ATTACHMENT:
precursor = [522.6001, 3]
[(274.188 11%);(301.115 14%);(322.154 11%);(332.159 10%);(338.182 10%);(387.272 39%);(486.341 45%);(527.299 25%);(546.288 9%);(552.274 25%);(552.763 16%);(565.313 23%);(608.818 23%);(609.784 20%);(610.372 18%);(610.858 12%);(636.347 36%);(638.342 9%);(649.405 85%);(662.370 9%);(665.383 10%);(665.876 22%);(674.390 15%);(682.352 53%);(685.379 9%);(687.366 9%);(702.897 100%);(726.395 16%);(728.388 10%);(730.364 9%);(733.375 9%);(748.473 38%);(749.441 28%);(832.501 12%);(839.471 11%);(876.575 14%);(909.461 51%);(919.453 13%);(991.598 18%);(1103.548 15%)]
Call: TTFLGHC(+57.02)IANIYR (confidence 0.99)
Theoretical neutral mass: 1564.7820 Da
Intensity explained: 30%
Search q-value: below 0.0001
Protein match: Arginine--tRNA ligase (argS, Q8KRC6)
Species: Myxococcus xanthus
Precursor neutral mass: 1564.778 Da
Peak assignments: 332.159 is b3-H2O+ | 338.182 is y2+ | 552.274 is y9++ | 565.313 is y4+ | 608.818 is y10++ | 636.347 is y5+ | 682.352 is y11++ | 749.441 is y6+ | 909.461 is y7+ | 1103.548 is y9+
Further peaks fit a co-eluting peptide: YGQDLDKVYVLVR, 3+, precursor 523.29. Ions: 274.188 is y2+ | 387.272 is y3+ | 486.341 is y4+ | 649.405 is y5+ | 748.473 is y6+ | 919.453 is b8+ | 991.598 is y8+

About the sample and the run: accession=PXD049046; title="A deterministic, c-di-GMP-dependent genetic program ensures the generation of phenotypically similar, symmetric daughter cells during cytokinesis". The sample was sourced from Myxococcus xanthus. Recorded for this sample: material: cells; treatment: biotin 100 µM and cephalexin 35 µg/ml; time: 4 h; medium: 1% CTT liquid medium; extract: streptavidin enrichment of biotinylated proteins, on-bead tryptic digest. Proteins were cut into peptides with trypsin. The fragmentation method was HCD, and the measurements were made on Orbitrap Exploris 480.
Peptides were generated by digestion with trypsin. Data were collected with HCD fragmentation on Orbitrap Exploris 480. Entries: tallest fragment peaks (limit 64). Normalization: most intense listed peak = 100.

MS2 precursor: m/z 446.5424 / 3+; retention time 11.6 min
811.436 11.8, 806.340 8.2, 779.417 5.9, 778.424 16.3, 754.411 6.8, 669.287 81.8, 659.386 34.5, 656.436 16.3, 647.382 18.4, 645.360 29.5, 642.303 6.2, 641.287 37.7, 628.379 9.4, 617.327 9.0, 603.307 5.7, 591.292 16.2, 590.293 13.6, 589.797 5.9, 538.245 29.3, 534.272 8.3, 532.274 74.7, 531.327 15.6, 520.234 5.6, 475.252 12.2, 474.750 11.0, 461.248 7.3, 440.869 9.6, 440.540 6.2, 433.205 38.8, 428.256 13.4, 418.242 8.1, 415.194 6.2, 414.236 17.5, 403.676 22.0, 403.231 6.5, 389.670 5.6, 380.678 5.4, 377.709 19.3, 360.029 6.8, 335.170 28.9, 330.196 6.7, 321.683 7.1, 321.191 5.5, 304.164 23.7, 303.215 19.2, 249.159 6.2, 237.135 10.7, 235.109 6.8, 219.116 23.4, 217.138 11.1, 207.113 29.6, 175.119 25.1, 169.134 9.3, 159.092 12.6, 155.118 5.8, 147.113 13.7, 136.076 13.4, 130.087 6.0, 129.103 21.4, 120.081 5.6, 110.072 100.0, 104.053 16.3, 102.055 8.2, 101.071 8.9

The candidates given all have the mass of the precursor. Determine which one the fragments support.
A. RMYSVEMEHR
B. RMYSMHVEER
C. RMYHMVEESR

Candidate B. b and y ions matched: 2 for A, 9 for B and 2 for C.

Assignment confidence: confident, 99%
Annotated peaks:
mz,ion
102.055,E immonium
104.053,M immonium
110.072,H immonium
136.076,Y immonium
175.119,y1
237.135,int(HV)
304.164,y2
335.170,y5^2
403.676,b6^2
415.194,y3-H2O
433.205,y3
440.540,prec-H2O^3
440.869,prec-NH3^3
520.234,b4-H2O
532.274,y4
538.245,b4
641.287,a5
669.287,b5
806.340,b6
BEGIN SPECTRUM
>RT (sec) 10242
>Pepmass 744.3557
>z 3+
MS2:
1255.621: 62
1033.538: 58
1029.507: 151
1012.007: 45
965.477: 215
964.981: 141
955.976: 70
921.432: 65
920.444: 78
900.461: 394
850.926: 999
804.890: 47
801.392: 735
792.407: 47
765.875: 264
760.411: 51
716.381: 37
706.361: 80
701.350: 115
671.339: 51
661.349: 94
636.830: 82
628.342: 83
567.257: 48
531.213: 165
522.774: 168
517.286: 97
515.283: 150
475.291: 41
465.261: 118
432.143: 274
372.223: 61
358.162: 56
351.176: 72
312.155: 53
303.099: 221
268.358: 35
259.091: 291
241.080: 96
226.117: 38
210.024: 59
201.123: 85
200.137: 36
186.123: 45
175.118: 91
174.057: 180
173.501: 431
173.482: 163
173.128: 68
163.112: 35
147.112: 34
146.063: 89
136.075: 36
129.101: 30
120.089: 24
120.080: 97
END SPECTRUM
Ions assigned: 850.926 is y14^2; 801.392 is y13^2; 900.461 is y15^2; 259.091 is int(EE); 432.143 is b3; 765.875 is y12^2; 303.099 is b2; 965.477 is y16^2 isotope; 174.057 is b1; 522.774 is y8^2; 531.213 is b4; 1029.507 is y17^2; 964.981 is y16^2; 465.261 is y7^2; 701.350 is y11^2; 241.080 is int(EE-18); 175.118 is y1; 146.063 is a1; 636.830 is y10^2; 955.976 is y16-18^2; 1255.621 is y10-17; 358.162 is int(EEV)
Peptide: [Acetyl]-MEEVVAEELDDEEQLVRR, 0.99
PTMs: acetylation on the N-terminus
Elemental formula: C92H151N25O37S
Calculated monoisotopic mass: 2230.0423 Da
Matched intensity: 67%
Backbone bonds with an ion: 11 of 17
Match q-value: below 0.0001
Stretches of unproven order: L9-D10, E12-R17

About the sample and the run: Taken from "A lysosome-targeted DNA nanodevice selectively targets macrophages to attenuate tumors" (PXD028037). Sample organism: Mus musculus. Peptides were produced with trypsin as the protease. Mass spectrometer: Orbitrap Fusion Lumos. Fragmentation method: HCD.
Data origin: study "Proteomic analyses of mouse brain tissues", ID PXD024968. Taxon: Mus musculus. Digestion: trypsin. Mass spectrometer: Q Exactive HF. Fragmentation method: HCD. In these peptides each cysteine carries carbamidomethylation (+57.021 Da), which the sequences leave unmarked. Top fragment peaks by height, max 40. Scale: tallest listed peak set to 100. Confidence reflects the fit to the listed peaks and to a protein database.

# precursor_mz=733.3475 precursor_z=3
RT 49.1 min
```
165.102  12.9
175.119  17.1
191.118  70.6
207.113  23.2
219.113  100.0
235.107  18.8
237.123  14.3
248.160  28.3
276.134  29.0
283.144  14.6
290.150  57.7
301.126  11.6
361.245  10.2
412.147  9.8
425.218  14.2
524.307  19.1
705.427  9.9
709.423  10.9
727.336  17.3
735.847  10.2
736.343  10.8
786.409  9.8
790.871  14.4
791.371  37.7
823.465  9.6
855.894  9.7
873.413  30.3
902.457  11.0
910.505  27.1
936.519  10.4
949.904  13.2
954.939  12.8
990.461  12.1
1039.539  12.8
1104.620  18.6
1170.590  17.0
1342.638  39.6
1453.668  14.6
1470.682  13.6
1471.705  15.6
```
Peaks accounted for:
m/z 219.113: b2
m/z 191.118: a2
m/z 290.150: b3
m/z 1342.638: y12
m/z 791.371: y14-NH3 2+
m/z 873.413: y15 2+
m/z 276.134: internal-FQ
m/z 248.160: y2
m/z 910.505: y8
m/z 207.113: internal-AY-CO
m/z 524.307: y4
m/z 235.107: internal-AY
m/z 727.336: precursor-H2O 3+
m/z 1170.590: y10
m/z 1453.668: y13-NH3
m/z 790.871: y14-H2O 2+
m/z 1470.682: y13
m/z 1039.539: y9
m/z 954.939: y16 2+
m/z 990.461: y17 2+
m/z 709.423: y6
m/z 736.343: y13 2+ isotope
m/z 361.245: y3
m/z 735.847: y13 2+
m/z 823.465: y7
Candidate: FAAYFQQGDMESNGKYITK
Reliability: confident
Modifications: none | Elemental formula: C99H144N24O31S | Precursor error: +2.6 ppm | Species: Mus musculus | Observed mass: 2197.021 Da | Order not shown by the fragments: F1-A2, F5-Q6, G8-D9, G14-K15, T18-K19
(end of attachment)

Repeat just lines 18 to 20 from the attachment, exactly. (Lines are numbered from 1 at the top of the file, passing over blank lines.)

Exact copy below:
B. RMYSMHVEER
C. RMYHMVEESR

Candidate B. b and y ions matched: 2 for A, 9 for B and 2 for C.